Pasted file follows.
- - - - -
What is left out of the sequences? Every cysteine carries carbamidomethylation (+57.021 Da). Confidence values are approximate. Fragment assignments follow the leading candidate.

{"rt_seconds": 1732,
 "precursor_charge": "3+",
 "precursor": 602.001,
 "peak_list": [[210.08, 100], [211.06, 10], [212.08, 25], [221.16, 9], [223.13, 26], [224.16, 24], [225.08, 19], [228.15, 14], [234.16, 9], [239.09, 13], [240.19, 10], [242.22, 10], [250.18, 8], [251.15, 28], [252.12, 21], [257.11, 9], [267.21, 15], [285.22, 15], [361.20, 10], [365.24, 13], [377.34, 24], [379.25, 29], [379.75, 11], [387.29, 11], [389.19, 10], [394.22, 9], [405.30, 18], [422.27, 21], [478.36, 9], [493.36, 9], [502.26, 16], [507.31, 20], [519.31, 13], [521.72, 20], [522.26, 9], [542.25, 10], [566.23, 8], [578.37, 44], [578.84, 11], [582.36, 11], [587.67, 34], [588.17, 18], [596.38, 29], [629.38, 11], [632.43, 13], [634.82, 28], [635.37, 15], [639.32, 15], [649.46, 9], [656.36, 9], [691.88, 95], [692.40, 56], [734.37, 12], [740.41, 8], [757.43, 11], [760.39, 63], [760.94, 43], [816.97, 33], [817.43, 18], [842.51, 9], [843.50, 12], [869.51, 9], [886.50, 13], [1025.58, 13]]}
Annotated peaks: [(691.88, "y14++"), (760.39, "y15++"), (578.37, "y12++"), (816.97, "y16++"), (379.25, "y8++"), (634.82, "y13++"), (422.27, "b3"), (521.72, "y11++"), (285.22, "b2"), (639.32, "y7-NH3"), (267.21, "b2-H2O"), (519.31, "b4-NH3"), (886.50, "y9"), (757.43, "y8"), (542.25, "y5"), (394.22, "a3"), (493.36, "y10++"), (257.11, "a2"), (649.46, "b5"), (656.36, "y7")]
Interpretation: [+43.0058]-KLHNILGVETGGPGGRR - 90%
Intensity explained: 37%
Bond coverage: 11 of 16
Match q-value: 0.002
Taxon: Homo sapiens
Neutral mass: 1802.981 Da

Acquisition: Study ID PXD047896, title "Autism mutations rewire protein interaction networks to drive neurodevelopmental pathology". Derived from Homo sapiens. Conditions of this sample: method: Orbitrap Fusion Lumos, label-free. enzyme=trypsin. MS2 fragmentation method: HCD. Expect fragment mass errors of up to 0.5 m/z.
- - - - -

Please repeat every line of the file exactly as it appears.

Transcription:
What is left out of the sequences? Every cysteine carries carbamidomethylation (+57.021 Da). Confidence values are approximate. Fragment assignments follow the leading candidate.

{"rt_seconds": 1732,
 "precursor_charge": "3+",
 "precursor": 602.001,
 "peak_list": [[210.08, 100], [211.06, 10], [212.08, 25], [221.16, 9], [223.13, 26], [224.16, 24], [225.08, 19], [228.15, 14], [234.16, 9], [239.09, 13], [240.19, 10], [242.22, 10], [250.18, 8], [251.15, 28], [252.12, 21], [257.11, 9], [267.21, 15], [285.22, 15], [361.20, 10], [365.24, 13], [377.34, 24], [379.25, 29], [379.75, 11], [387.29, 11], [389.19, 10], [394.22, 9], [405.30, 18], [422.27, 21], [478.36, 9], [493.36, 9], [502.26, 16], [507.31, 20], [519.31, 13], [521.72, 20], [522.26, 9], [542.25, 10], [566.23, 8], [578.37, 44], [578.84, 11], [582.36, 11], [587.67, 34], [588.17, 18], [596.38, 29], [629.38, 11], [632.43, 13], [634.82, 28], [635.37, 15], [639.32, 15], [649.46, 9], [656.36, 9], [691.88, 95], [692.40, 56], [734.37, 12], [740.41, 8], [757.43, 11], [760.39, 63], [760.94, 43], [816.97, 33], [817.43, 18], [842.51, 9], [843.50, 12], [869.51, 9], [886.50, 13], [1025.58, 13]]}
Annotated peaks: [(691.88, "y14++"), (760.39, "y15++"), (578.37, "y12++"), (816.97, "y16++"), (379.25, "y8++"), (634.82, "y13++"), (422.27, "b3"), (521.72, "y11++"), (285.22, "b2"), (639.32, "y7-NH3"), (267.21, "b2-H2O"), (519.31, "b4-NH3"), (886.50, "y9"), (757.43, "y8"), (542.25, "y5"), (394.22, "a3"), (493.36, "y10++"), (257.11, "a2"), (649.46, "b5"), (656.36, "y7")]
Interpretation: [+43.0058]-KLHNILGVETGGPGGRR - 90%
Intensity explained: 37%
Bond coverage: 11 of 16
Match q-value: 0.002
Taxon: Homo sapiens
Neutral mass: 1802.981 Da

Acquisition: Study ID PXD047896, title "Autism mutations rewire protein interaction networks to drive neurodevelopmental pathology". Derived from Homo sapiens. Conditions of this sample: method: Orbitrap Fusion Lumos, label-free. enzyme=trypsin. MS2 fragmentation method: HCD. Expect fragment mass errors of up to 0.5 m/z.